10 Common Interview Mistakes Women Make

More and more women are finding themselves back on the job hunt. But when it comes to nailing a job interview, women in particular make some common mistakes.

Carly Hazen, a recruiter with Prince, Perelson and Associates, identifies the top ten interview mistakes most women make.

Lack of Preparation & Research

One of the most common interview mistakes women make usually happens before the interview even gets started! Failing to adequately prepare for an interview by conducting thorough research on the company, the culture and the hiring manager will not only hinder success in an interview, it can also place you in a situation of unnecessary anxiety. Background information including company history, locations, divisions, and a mission statement are all available in an “About Us” section on most company websites. Review it ahead of time, then print it out and read it over just before your interview to refresh your memory. You can also check the company’s LinkedIn page and Facebook page, if they have one. Knowledge is power, so when you know as much as you can beforehand, you’ll be more confident building a natural rapport.

Talking too Much, While Saying too Little

This phenomenon typically happens when someone being interviewed gets nervous and begins sharing information that isn’t relevant, interesting or demonstrative. Talking too much is distracting, disrespectful and can even be detrimental. A key trigger is usually the “tell me about yourself” question, so look for that common pitfall and avoid rambling at all costs! Keep your answers succinct and to the point, and if the interviewer wants more detail, they will ask you for it.

Revealing Personal Information

Regardless of how warm, welcoming or amiable your interviewer may appear, your personal life – your kids, your spouse, your hobbies, your religion and/or political views are NEVER topics to delve into during an interview. An interview is a professional situation, not a personal one. Very light references are fine, but still risky because a tremendous emphasis in the job market today is placed on a “cultural fit,” which means; can this individual blend well with the other employees here? If you divulge too much personal information, it displays an instant lack of professionalism, but depending on what you reveal, it can also trigger concerns about how well you would connect with an established team.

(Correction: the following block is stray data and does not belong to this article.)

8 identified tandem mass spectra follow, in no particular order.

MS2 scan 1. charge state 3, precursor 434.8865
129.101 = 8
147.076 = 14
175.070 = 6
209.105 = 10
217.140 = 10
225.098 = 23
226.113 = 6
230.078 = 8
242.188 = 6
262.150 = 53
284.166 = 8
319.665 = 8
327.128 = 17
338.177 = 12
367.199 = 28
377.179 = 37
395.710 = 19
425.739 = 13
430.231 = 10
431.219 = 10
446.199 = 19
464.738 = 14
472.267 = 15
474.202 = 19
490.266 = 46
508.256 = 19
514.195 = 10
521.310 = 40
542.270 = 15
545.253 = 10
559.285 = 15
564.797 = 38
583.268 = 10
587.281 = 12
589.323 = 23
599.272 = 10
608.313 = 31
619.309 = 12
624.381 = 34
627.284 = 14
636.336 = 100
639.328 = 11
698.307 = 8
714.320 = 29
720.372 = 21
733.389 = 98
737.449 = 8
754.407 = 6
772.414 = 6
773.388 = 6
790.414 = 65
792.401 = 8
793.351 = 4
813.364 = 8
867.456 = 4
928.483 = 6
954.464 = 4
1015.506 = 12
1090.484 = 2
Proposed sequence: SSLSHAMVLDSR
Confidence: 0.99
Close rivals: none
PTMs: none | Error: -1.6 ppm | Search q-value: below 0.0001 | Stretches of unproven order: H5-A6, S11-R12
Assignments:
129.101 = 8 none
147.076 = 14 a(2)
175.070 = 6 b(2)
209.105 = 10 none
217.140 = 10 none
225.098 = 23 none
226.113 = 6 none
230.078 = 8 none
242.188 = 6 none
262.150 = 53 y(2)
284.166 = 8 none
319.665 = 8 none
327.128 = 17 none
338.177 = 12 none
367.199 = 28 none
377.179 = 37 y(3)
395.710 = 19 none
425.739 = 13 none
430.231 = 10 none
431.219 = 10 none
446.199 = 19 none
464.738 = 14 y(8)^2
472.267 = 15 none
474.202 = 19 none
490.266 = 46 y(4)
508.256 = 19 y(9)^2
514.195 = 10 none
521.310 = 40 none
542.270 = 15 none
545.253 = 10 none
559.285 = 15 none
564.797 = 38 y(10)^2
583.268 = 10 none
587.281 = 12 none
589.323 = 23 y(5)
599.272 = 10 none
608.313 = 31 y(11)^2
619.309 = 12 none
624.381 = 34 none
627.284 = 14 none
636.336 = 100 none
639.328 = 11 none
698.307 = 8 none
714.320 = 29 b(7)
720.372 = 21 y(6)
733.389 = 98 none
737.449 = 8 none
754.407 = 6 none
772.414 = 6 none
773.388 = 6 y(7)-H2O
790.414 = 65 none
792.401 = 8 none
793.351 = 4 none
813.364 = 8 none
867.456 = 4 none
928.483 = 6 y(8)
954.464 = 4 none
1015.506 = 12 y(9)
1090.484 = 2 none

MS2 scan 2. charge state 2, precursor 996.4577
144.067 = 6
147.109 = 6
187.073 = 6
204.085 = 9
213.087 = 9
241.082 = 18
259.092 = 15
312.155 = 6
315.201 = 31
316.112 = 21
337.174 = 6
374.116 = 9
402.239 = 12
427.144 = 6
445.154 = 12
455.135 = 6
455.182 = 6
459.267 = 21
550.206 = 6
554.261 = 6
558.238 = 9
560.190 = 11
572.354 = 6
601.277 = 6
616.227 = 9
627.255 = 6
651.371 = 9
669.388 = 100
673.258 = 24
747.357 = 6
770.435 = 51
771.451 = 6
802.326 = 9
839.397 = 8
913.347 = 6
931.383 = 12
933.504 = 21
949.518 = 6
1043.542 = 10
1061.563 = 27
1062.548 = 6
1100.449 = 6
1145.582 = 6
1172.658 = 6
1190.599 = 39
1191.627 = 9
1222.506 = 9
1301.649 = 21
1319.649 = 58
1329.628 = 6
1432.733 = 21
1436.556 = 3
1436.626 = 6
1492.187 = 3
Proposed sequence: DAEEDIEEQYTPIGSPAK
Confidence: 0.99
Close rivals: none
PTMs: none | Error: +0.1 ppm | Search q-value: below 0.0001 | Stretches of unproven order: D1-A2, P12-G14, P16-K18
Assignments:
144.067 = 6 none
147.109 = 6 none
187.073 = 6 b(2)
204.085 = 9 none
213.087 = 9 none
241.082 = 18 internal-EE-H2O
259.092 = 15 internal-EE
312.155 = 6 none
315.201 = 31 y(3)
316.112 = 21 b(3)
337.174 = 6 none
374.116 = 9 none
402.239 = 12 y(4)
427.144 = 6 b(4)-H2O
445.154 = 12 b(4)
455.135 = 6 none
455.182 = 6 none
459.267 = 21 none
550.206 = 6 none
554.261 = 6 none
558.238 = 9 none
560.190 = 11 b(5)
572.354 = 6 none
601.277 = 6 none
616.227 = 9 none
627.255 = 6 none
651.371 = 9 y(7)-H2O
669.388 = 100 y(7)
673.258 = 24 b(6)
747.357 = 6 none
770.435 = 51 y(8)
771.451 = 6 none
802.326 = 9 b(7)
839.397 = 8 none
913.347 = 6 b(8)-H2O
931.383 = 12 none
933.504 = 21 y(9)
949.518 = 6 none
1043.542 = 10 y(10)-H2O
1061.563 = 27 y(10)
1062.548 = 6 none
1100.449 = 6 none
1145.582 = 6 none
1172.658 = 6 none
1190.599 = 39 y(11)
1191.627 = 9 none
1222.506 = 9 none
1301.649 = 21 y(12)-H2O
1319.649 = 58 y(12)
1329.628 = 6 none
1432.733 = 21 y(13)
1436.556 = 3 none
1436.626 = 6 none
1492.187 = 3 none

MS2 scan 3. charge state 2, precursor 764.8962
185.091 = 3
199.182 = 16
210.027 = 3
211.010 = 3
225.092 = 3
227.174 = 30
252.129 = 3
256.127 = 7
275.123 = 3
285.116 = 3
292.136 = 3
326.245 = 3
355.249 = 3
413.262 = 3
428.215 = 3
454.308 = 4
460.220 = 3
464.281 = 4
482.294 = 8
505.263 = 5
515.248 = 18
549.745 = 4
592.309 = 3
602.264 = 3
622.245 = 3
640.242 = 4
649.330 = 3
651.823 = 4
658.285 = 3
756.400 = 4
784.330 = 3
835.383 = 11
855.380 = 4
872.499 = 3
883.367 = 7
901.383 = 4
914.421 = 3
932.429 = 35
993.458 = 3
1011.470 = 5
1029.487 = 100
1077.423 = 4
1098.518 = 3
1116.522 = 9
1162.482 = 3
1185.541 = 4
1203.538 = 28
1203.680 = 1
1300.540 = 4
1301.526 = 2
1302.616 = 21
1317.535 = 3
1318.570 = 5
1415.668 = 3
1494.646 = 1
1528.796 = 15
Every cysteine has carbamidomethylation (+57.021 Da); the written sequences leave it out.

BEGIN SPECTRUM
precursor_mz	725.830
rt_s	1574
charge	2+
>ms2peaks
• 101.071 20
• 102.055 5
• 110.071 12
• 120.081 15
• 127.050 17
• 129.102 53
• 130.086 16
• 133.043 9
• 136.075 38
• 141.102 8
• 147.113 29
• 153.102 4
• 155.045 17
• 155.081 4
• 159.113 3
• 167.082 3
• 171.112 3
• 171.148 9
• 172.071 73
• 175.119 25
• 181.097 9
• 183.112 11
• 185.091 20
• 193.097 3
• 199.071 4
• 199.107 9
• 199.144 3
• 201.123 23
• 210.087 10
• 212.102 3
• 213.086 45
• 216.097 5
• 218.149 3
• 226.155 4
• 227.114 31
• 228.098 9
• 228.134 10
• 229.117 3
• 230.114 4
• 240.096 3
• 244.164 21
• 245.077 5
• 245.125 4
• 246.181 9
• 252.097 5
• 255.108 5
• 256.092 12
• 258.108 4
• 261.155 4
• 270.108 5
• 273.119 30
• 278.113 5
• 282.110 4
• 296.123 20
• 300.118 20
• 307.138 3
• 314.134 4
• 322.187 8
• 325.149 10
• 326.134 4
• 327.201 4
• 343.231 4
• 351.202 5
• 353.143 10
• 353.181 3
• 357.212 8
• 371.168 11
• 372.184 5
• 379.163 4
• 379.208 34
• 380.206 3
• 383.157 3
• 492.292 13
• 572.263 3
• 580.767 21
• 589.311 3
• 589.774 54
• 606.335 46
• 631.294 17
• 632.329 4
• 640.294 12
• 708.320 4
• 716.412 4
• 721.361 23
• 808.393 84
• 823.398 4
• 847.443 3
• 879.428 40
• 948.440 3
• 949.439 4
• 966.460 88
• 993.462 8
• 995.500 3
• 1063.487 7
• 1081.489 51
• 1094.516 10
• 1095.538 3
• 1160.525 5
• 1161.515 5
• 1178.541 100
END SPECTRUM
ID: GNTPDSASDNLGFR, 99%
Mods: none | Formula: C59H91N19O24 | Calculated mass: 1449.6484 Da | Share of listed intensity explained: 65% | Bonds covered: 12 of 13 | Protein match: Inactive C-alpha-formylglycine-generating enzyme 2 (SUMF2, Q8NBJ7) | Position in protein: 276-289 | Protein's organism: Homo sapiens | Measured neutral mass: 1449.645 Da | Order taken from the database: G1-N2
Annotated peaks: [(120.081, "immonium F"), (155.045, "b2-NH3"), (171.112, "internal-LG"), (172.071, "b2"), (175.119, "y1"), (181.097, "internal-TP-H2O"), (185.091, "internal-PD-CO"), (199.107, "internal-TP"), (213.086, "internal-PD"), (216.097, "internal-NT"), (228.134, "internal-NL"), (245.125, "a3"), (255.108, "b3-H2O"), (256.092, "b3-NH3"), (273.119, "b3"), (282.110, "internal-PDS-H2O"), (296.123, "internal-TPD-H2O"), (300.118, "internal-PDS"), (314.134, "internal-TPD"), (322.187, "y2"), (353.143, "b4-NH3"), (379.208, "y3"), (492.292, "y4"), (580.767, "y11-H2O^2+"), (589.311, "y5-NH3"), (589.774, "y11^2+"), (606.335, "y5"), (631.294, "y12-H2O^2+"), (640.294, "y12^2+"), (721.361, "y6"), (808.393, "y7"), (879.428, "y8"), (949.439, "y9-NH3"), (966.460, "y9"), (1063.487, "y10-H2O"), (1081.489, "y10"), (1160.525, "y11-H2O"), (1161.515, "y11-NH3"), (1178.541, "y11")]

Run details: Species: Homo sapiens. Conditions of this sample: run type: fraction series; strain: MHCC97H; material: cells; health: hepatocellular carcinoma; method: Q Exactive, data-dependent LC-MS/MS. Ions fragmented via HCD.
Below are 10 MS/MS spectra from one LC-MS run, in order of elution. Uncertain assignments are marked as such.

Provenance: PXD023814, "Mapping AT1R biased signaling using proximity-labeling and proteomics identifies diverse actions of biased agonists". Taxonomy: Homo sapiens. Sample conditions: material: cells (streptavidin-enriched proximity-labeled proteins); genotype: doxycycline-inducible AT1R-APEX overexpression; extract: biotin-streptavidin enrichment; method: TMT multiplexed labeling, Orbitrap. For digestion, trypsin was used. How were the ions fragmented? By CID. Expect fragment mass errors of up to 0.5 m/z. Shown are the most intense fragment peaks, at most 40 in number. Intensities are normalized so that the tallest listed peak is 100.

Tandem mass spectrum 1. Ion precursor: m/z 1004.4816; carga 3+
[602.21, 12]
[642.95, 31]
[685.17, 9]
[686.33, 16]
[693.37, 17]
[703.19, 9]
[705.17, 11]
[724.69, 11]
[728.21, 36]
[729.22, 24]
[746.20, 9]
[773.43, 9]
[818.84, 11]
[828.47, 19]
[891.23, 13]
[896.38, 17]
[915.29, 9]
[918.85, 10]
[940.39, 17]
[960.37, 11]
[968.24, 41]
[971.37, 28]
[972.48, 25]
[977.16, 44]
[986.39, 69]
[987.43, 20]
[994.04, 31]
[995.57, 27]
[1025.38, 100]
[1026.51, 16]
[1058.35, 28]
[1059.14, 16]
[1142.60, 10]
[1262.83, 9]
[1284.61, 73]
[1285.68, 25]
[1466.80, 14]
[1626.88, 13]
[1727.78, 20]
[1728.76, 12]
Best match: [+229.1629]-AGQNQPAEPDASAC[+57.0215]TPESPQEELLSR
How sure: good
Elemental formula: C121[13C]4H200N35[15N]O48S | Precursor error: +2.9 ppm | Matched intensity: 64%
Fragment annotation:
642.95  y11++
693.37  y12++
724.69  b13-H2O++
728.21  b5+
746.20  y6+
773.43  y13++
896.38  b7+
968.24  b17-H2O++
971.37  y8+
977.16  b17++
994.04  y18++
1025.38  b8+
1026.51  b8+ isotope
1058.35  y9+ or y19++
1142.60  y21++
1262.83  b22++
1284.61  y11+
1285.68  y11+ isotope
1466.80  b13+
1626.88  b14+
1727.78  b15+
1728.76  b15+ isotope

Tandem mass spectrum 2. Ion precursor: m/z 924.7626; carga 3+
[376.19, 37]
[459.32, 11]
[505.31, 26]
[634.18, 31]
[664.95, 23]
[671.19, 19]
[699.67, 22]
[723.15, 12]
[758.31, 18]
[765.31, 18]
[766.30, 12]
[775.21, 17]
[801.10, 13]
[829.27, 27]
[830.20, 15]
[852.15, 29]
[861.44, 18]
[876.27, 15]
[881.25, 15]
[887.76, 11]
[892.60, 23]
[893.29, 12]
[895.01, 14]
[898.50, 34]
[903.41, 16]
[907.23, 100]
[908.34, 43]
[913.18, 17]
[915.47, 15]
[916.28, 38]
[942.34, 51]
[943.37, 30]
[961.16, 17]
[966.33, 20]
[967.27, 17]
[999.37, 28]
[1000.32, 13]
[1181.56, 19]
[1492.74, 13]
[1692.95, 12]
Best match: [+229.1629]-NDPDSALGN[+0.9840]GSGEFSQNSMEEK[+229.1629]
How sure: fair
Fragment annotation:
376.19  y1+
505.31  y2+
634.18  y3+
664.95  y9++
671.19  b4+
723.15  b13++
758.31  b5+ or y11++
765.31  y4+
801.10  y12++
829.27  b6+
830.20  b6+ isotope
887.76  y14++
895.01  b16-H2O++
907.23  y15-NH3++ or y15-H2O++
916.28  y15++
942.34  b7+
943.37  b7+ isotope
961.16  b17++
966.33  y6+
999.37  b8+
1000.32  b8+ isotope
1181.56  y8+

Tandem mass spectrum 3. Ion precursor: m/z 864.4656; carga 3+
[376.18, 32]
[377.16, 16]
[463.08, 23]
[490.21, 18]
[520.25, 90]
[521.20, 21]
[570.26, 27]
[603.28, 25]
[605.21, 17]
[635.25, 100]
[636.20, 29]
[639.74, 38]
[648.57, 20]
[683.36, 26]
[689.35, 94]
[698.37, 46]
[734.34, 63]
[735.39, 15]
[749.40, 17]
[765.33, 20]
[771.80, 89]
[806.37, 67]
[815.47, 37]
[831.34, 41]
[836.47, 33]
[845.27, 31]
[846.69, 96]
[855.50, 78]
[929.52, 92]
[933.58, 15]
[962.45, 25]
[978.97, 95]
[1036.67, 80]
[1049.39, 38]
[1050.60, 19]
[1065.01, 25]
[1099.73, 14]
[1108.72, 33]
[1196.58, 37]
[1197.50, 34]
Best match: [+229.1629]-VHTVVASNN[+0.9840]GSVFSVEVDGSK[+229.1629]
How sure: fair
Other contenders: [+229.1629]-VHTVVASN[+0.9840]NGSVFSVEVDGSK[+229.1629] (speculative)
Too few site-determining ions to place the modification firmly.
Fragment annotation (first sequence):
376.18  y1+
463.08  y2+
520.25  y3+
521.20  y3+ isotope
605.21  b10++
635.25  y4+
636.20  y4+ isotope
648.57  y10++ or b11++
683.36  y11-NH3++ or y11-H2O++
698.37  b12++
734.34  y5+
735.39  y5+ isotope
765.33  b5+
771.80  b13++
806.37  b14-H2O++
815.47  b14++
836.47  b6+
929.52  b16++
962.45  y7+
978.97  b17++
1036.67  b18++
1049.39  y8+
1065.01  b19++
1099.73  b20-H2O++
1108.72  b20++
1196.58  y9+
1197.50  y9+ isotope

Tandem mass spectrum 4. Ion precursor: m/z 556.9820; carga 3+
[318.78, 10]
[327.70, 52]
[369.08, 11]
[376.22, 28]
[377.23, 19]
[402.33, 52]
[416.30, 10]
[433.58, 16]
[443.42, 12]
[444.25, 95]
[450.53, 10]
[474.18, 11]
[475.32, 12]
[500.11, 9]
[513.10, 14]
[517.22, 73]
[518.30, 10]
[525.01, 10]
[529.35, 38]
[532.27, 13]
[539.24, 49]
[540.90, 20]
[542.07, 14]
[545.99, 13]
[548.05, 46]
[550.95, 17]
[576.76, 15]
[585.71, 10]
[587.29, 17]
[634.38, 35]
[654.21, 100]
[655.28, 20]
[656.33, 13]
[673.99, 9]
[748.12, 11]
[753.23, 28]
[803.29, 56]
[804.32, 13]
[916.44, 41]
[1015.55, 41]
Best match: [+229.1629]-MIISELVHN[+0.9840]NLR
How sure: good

Talking Negatively – About Anything!

When interviewing for a new position, the employer is looking to see how you would handle conflict in a mature and effective way, especially if the position has an element of stress involved. When you focus repeatedly on negative aspects about a previous job, situation or co-worker, it will often have a reverse effect and you will be the one appearing incompetent – and irritable to boot! Focus instead on what you learned from a contentious situation, and how that has helped you succeed in other areas since.

Displaying a Lack of Confidence, or Worse, Lack of Interest